Hiking in Jindo


I’d hoped for the next post I wrote to introduce a new, semi-regular feature to my blog. Unfortunately, I climbed a mountain on Saturday.

“May,” you’re thinking, deadpan, “It’s your blog. No one is making you write about the bloody mountain.”

Actually, they are. When I initially got the “request,” I thought my hiking companions were just being fun; that maybe they wanted to see our shared adventure on my blog, so they could practice their English/feel special because this really awesome American woman wrote about them. So I in turn didn’t think much of it, indulged the group photographer who insisted on taking travel magazine-style photos of me at every opportunity, and then went home and forgot all about it.

Until about two hours ago, when I got this text: “Miss May, how are you today? Did you write an essay about mt. climbing? They want to get essay by today.”

At which point I stared at the phone in a mix of confusion and disbelief, realized they actually wanted something publishable, texted back something along the lines of “WTF?!&$X*#” and immediately went into panicked writer mode.

And here is the result.

*****

Jindo is South Korea’s third largest island, known mainly for two things: a special breed of dog that is native to there, and an annual event in which, for about one hour each year, the tides ebb enough to reveal a narrow land bridge. The latter attracts innumerable tourists who want to walk across from Jindo to Modo.

Other than these things, however, Jindo seems to be a quiet, rural place with a wealth of natural beauty. From my experience hiking in Korea, it is difficult to find a mountain not already inundated with casual hikers, where one can simply feel secluded in nature. The Jindo mountain trail allows for this. Though my group was fairly large, we ran into few others during the four-hour trek up, down, and around the mountain. At times I would find myself a little separated from the others; in those moments I heard nothing but wind-rustled leaves, the crash of waves down on the shore, and the occasional birdcall.

Visual charm, too, was not found lacking. Our trail took us first through a vibrant green wood dotted with orange flowers on long, free-standing stems. From almost every vantage point, be it a sunny peak or just a break in the trees, a bright blue ocean reached out toward the horizon. Later, the path took us right down to the water’s edge, allowing us to traverse the tide-carved rock and stare up from the base of the mountain’s impressive cliffs. A natural cave here allowed us to hide from the hot sun while we lunched.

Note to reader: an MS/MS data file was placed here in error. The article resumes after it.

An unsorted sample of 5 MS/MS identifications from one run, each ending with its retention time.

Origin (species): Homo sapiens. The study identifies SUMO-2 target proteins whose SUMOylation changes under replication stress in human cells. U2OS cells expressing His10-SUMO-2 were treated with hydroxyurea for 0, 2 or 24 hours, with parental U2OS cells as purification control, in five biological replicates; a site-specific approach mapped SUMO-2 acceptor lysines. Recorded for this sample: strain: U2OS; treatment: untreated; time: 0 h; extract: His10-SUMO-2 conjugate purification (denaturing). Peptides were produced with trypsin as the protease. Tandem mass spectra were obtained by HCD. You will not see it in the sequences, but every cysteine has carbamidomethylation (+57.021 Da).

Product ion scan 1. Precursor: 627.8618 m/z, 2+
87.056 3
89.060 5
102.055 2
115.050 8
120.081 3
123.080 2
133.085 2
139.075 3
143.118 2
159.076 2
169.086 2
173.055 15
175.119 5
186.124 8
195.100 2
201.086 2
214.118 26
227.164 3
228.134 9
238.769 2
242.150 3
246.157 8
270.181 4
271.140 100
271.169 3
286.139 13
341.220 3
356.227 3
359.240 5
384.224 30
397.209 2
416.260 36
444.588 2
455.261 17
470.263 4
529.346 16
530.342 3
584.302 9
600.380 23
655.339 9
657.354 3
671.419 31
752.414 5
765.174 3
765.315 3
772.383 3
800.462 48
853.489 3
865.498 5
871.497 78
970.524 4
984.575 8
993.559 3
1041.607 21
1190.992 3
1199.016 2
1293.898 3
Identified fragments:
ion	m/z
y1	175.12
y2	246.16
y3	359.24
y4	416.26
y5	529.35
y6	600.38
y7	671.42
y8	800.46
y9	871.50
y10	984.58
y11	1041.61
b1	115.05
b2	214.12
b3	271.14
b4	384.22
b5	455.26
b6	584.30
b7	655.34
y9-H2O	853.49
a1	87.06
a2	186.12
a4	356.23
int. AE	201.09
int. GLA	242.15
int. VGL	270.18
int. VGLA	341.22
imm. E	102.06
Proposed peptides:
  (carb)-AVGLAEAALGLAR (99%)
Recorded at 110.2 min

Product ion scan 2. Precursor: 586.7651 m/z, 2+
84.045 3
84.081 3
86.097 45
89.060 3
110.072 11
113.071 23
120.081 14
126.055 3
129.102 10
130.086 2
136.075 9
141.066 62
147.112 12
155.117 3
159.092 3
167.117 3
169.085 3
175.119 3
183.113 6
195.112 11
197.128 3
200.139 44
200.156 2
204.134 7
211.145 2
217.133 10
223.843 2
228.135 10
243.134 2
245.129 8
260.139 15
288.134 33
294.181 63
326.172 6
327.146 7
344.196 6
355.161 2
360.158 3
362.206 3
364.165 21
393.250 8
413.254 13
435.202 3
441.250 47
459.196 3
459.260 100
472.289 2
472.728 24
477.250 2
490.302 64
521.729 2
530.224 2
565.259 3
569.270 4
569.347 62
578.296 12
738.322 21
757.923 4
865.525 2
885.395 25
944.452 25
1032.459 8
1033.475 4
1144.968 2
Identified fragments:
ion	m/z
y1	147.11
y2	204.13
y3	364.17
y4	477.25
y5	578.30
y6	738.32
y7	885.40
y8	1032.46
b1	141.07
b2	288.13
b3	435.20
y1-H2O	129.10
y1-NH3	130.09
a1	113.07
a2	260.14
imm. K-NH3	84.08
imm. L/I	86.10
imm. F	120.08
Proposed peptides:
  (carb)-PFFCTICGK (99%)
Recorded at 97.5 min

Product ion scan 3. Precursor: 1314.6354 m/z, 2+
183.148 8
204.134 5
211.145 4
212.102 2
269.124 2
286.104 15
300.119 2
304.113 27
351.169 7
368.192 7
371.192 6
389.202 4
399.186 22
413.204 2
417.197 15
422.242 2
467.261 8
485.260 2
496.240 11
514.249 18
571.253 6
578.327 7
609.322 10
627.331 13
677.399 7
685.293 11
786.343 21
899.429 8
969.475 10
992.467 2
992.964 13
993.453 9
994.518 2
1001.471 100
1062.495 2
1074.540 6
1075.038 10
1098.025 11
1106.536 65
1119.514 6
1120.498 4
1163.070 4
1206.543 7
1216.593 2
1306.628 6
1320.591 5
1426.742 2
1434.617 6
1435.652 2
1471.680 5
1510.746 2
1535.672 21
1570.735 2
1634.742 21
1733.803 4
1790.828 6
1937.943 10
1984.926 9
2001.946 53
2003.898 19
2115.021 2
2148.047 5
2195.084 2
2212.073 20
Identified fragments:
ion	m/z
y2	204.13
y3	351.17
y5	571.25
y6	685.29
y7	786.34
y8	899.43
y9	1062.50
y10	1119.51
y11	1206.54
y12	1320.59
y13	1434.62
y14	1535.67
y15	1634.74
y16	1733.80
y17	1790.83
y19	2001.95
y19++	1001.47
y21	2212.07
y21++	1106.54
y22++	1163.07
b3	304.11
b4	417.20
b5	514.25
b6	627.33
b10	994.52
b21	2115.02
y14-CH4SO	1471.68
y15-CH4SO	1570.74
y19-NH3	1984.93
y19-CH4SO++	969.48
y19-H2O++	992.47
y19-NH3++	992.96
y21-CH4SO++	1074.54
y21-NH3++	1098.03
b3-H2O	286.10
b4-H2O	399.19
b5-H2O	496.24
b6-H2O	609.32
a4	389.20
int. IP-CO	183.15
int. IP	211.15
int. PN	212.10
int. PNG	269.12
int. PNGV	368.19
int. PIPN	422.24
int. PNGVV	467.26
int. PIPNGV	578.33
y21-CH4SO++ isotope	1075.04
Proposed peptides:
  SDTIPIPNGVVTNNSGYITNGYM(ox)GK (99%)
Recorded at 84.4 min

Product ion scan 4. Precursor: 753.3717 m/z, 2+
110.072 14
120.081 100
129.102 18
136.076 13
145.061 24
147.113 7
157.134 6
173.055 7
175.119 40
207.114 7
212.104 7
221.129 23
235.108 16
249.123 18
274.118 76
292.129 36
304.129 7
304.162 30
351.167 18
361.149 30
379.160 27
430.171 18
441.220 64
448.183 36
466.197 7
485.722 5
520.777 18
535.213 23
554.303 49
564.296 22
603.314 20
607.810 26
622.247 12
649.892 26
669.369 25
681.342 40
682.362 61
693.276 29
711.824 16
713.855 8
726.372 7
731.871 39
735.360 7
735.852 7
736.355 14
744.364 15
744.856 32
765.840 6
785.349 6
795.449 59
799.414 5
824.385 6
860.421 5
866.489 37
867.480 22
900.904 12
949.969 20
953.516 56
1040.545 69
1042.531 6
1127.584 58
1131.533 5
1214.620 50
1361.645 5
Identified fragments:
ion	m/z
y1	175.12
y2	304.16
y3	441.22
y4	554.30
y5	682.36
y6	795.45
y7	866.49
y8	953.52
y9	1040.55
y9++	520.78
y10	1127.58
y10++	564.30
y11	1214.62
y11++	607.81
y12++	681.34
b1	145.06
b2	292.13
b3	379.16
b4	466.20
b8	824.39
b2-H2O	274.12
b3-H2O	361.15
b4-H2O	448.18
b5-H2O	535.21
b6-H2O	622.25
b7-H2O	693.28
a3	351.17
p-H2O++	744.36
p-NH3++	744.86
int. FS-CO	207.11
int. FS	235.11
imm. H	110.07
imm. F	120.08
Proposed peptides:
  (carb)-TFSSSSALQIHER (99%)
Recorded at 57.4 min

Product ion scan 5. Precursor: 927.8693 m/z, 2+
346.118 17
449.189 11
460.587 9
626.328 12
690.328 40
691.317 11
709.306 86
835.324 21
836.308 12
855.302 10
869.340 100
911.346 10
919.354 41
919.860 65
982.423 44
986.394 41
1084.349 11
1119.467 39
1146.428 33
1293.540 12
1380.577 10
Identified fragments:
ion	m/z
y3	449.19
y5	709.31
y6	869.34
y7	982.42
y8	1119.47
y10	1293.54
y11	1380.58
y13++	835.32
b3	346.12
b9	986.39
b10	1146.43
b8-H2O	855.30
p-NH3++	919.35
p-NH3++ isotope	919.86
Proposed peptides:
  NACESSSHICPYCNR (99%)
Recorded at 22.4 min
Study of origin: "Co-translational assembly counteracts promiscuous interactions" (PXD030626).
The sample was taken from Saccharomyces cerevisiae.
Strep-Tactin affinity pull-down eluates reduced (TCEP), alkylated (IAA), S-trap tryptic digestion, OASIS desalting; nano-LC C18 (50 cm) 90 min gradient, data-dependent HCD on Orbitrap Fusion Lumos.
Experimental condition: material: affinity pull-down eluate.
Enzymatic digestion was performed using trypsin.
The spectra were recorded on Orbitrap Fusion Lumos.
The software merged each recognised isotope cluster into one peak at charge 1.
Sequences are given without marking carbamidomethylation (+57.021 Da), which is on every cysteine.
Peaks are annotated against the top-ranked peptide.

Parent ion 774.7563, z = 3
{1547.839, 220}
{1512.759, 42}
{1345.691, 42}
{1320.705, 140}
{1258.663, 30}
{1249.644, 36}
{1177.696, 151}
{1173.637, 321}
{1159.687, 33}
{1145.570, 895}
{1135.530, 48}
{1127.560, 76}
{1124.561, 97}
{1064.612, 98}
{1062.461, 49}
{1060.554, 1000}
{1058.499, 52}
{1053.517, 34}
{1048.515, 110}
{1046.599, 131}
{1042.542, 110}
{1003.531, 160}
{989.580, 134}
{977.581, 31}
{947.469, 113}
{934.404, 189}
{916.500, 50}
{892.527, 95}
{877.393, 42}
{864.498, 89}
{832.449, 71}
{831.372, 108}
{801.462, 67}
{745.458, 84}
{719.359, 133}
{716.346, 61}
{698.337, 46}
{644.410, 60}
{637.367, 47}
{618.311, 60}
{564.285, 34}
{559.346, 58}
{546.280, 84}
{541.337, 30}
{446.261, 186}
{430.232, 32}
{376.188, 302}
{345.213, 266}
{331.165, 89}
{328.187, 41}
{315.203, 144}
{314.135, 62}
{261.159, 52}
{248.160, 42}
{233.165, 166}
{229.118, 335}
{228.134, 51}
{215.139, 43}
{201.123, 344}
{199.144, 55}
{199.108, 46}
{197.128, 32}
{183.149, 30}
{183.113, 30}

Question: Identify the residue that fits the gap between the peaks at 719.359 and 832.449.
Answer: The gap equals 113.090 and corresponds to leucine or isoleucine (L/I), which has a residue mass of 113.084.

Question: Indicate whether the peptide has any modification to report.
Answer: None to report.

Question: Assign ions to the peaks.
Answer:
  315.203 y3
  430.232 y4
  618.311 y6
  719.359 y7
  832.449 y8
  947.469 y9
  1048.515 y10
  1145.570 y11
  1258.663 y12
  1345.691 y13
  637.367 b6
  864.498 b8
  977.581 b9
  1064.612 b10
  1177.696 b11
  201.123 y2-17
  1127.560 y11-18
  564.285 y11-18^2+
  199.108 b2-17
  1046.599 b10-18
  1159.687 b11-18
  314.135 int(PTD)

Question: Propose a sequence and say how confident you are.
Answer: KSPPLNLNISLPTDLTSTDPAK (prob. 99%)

As we delved back into the woods for the final leg of our journey, we found the difficulty level increasing. The dry dirt and rock that had stabilized our footsteps on the other side of the mountain were now wet leaves, mud, and slippery wooden steps. Going upward, I hoisted myself with the guide rope to take some weight off my weary feet. On downward courses I often found my momentum building out of control, and so grabbed hold of every tree small enough to fit in my hands for the sake of balance. Once I slid several feet across the slick detritus, right to the edge of a sheer drop. Fortunately I remained on my feet and was able to stop on time; but this became the most memorable point of the hike for me.

In the city, we can meet with injury in a million different ways: car accidents, bicycle accidents, falling down the stairs, burning ourselves on the stove. Doing any one of countless little tasks. Really, a mountain presents no more danger than we already face every day. And yet the risk, I feel, is more worthwhile for the good that hiking does to your soul.

I would hike in Jindo again. Despite the danger, which really was mild compared to what I experienced climbing Mount Fuji; and despite the sunburn, which I suffer, ironically, only in those places where I swathed on sunblock. In fact, I think that overall my experience was such that this hike, out of all my hikes in Korea, was my favorite.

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A Cultural Ambassador Story


Today, students in two separate classes stole entire bags of potato chips from me. In another class, some Trolli gummy hamburgers that I’d bought specially (and for a pretty penny) in Itaewon also disappeared before I’d even opened the snack bag. I was so angry and disappointed, I almost cried.

After class, a quiet/shy first grade girl came to my desk. She comes by often, but until now had always been dragged by her more talkative and outgoing friend. This time she came alone. “Teacher,” she said, “I heard you have American snacks. Can I try?”

I gave her a Combo from a pack that I’d bought in Itaewon. The saltiness was such a shock that her face transfigured, and for a moment I thought she was going to spit it out. When we’d finished laughing, she asked for another one — to give to a friend and get a reaction from her, as well. I gave her the saltiest one in the bag.

It was a short exchange and easily could have been buried under a landslide of other experiences I’ve had in Korea. But it was so, so important, because it’s the perfect example of why I came to this country: to make kids actually want to speak English and try new things.

This story is quite possibly the best reminder of something I’ve been telling myself through all the trials and tribulations my students put me through:

It’s worth it. It’s worth it even on the bad days.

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